But he was at once convinced that it was utterly impossible to him. He attempted to look at it all as an empty custom, having no sort of meaning, like the custom of paying calls. But he felt that he could not do that either. Levin found himself, like the majority of his contemporaries, in the vaguest position in regard to religion. Believe he could not, and at the same time he had no firm conviction that it was all wrong. And consequently, not being able to believe in the significance of what he was doing nor to regard it with indifference as an empty formality, during the whole period of preparing for the sacrament he was conscious of a feeling of discomfort and shame at doing what he did not himself understand, and what, as an inner voice told him, was therefore false and wrong.
During the service he would first listen to the prayers, trying to attach some meaning to them not discordant with his own views; then feeling that he could not understand and must condemn them, he tried not to listen to them, but to attend to the thoughts, observations, and memories which floated through his brain with extreme vividness during this idle time of standing in church.
He had stood through the litany, the evening service and the midnight service, and the next day he got up earlier than usual, and without having tea went at eight o’clock in the morning to the church for the morning service and the confession.
There was no one in the church but a beggar soldier, two old women, and the church officials. A young deacon, whose long back showed in two distinct halves through his thin undercassock, met him, and at once going to a little table at the wall read the exhortation. During the reading, especially at the frequent and rapid repetition of the same words, “Lord, have mercy on us!” which resounded with an echo, Levin felt that thought was shut and sealed up, and that it must not be touched or stirred now or confusion would be the result; and so standing behind the deacon he went on thinking of his own affairs, neither listening nor examining what was said. “It’s wonderful what expression there is in her hand,” he thought, remembering how they had been sitting the day before at a corner table. They had nothing to talk about, as was almost always the case at this time, and laying her hand on the table she kept opening and shutting it, and laughed herself as she watched her action. He remembered how he had kissed it and then had examined the lines on the pink palm. “Have mercy on us again!” thought Levin, crossing himself, bowing, and looking at the supple spring of the deacon’s back bowing before him. “She took my hand then and examined the lines. ‘You’ve got a splendid hand,’ she said.” And he looked at his own hand and the short hand of the deacon. “Yes, now it will soon be over,” he thought. “No, it seems to be beginning again,” he thought, listening to the prayers. “No, it’s just ending: there he is bowing down to the ground. That’s always at the end.”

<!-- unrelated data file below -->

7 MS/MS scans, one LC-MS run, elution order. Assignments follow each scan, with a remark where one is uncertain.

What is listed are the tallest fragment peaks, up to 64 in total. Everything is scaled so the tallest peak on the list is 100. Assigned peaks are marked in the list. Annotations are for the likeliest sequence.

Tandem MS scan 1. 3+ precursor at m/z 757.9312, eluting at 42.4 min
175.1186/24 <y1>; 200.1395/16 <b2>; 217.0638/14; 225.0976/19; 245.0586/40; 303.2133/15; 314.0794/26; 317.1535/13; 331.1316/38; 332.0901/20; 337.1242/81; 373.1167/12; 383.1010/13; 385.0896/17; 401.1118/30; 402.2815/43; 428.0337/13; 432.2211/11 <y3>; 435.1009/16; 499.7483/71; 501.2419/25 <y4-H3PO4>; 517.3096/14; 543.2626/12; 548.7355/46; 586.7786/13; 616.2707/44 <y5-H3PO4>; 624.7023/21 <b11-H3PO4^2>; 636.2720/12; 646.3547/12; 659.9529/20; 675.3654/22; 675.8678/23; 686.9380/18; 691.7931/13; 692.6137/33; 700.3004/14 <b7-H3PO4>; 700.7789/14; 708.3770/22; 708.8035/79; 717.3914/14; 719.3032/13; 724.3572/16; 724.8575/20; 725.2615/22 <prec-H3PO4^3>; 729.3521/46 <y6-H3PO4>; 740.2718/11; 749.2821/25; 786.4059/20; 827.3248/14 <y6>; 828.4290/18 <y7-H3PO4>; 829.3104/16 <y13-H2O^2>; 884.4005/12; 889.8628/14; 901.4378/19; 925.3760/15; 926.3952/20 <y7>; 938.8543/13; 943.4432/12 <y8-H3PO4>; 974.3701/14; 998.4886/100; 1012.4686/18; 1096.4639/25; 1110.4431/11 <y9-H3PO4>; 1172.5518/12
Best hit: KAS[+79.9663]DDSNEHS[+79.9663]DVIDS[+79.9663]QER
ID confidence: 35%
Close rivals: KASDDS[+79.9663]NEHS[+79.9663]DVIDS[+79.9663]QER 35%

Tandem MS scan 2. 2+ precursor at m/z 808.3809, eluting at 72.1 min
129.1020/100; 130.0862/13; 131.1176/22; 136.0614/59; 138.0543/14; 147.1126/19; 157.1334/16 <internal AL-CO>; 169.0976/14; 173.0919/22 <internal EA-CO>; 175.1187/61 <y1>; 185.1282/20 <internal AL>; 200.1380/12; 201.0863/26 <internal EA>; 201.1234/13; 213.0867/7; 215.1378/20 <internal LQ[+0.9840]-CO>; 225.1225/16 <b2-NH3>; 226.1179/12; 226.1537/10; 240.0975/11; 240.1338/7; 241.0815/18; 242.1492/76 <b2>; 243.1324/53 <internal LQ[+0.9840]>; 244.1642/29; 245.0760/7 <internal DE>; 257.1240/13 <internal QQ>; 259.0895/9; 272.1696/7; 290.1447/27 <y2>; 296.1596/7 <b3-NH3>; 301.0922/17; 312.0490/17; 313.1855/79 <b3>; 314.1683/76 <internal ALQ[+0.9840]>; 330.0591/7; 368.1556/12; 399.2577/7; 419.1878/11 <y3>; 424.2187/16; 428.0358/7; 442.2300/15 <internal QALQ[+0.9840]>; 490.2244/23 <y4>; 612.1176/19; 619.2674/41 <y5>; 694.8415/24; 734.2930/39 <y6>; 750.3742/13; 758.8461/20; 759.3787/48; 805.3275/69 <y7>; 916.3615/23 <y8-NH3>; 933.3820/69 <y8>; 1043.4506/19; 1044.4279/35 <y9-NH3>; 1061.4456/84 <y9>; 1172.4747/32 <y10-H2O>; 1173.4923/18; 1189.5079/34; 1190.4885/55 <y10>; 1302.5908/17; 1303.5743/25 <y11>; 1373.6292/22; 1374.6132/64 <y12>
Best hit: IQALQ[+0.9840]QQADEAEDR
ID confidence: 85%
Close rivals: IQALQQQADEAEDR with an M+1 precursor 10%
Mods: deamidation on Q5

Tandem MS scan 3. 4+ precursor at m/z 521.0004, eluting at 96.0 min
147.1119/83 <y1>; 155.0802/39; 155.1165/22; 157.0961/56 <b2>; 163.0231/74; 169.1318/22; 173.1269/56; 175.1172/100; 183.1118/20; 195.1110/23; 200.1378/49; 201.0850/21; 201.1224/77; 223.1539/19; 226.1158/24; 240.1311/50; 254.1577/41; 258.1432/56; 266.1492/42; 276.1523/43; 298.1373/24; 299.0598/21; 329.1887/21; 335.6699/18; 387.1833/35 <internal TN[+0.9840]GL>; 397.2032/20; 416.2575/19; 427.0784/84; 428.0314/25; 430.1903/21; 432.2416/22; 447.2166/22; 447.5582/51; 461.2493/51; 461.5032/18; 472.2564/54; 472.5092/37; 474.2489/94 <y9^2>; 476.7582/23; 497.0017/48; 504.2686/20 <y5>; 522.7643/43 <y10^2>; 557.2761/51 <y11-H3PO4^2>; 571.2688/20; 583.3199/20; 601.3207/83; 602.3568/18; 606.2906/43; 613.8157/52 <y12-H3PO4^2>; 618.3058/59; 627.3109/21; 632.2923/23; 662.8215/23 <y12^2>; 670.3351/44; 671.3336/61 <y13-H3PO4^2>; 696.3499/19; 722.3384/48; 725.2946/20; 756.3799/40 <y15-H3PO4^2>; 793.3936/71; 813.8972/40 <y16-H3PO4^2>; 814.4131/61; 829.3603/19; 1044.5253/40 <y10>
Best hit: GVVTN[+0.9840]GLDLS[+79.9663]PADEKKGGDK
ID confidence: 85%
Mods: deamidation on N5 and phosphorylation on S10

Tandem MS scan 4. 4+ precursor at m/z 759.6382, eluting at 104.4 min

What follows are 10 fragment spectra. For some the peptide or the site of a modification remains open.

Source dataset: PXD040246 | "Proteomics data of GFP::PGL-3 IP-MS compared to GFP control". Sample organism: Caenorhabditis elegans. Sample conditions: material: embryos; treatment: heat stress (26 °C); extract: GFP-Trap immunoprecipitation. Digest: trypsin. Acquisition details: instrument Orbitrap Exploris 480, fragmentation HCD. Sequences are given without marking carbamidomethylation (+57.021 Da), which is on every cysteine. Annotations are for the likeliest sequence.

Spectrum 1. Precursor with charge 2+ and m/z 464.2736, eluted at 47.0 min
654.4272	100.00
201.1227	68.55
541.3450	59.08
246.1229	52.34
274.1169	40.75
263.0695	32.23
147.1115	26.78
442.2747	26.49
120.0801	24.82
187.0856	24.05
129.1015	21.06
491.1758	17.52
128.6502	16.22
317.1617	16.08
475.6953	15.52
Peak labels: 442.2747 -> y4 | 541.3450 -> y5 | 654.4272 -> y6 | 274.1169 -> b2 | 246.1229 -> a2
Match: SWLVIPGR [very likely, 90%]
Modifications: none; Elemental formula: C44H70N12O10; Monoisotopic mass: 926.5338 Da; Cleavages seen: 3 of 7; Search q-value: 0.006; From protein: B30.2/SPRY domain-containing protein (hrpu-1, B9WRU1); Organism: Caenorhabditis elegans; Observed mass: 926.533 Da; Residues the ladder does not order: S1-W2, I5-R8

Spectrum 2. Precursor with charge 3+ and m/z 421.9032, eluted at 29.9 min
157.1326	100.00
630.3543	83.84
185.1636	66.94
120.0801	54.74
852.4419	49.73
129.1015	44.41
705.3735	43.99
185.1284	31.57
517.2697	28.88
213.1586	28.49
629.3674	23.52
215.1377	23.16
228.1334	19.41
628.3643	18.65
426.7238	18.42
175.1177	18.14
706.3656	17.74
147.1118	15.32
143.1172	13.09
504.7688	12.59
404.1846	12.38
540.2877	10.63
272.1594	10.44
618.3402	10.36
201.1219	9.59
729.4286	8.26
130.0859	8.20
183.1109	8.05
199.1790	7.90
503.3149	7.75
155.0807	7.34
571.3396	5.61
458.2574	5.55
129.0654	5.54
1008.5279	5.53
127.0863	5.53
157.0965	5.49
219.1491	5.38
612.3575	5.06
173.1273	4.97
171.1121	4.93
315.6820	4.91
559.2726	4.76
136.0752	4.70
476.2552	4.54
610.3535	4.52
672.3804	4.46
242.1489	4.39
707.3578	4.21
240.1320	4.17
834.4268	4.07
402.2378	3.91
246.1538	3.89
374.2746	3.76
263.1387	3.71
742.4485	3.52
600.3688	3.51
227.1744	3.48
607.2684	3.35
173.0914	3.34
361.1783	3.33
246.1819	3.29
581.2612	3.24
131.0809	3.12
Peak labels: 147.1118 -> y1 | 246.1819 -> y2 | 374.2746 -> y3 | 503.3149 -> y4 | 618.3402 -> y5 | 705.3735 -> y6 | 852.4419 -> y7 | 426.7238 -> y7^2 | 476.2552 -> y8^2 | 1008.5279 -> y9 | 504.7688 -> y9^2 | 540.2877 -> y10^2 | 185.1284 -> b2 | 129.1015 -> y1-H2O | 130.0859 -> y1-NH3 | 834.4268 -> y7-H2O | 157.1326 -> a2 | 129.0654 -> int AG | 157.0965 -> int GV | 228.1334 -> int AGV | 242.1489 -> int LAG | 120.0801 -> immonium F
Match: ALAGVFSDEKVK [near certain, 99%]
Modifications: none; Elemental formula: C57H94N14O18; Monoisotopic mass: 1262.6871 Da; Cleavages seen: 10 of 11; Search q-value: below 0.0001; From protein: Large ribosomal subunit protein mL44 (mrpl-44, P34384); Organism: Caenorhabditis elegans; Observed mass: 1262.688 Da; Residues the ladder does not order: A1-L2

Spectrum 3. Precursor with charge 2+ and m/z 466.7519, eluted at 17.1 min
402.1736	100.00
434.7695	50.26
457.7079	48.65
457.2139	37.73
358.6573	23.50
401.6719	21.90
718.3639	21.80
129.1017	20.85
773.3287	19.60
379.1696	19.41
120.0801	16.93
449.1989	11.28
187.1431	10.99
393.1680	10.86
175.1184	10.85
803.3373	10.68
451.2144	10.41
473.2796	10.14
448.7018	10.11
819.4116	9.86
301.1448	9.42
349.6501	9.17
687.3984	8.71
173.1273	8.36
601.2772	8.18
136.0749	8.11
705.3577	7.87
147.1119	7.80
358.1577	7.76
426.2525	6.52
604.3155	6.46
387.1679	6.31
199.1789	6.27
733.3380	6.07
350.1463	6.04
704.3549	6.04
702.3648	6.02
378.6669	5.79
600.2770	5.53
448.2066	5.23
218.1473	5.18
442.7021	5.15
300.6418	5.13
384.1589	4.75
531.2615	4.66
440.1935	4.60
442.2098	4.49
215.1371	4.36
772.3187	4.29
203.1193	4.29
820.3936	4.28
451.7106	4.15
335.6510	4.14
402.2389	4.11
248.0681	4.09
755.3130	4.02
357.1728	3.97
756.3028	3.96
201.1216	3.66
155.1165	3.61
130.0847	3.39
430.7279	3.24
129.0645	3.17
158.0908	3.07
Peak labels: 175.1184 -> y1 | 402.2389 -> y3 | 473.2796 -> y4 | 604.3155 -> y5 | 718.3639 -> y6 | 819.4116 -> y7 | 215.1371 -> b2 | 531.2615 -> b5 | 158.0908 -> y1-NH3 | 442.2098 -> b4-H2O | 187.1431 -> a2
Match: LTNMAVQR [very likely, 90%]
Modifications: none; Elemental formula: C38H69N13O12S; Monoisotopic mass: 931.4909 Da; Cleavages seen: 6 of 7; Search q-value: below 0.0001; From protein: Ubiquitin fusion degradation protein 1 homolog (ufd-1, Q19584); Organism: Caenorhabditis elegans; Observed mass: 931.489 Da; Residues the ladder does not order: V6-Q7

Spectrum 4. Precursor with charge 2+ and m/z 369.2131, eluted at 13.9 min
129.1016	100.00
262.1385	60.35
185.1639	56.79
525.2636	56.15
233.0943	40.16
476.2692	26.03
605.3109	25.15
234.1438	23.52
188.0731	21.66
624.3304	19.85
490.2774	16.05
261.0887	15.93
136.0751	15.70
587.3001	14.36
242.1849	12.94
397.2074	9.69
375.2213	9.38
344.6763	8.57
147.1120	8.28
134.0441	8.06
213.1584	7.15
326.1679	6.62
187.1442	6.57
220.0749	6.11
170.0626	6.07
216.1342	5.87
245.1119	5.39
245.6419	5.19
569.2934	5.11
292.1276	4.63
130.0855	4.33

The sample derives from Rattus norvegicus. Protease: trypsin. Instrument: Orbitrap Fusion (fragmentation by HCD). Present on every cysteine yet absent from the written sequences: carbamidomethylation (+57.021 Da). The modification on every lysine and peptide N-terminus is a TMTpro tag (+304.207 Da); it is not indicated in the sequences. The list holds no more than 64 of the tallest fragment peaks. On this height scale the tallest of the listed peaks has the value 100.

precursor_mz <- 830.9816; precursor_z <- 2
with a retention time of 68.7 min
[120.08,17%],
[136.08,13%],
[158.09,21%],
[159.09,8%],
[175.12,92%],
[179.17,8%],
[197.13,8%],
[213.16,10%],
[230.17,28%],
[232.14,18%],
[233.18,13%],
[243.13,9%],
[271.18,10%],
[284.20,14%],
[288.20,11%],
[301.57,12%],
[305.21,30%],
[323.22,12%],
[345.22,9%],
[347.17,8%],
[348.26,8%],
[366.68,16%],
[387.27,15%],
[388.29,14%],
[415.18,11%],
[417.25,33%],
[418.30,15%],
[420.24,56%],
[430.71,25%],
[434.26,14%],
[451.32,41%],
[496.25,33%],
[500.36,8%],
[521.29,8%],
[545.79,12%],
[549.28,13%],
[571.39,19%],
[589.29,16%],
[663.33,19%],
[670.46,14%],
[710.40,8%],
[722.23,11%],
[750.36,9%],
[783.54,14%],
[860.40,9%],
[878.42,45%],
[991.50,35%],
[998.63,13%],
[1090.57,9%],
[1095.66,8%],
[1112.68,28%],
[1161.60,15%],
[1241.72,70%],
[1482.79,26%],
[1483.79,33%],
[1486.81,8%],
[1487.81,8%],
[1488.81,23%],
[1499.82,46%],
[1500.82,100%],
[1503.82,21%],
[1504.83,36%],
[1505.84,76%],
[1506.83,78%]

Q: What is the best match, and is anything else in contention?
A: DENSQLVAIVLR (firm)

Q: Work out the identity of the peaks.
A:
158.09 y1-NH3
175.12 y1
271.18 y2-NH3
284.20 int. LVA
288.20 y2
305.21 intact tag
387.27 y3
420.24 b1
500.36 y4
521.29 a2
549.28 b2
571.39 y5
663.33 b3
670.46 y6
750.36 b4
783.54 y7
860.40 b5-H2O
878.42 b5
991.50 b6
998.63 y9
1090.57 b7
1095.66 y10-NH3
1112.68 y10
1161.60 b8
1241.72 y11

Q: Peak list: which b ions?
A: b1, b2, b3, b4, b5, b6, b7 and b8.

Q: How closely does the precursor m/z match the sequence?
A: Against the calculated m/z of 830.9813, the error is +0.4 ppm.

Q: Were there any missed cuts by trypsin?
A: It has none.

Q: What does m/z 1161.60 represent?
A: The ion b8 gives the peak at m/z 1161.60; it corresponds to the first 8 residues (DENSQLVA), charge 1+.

The deacon’s hand in a plush cuff accepted a three-rouble note unobtrusively, and the deacon said he would put it down in the register, and his new boots creaking jauntily over the flagstones of the empty church, he went to the altar. A moment later he peeped out thence and beckoned to Levin. Thought, till then locked up, began to stir in Levin’s head, but he made haste to drive it away. “It will come right somehow,” he thought, and went towards the altar-rails. He went up the steps, and turning to the right saw the priest. The priest, a little old man with a scanty grizzled beard and weary, good-natured eyes, was standing at the altar-rails, turning over the pages of a missal. With a slight bow to Levin he began immediately reading prayers in the official voice. When he had finished them he bowed down to the ground and turned, facing Levin.
“Christ is present here unseen, receiving your confession,” he said, pointing to the crucifix. “Do you believe in all the doctrines of the Holy Apostolic Church?” the priest went on, turning his eyes away from Levin’s face and folding his hands under his stole.
“I have doubted, I doubt everything,” said Levin in a voice that jarred on himself, and he ceased speaking.
The priest waited a few seconds to see if he would not say more, and closing his eyes he said quickly, with a broad, Vladimirsky accent:
“Doubt is natural to the weakness of mankind, but we must pray that God in His mercy will strengthen us. What are your special sins?” he added, without the slightest interval, as though anxious not to waste time.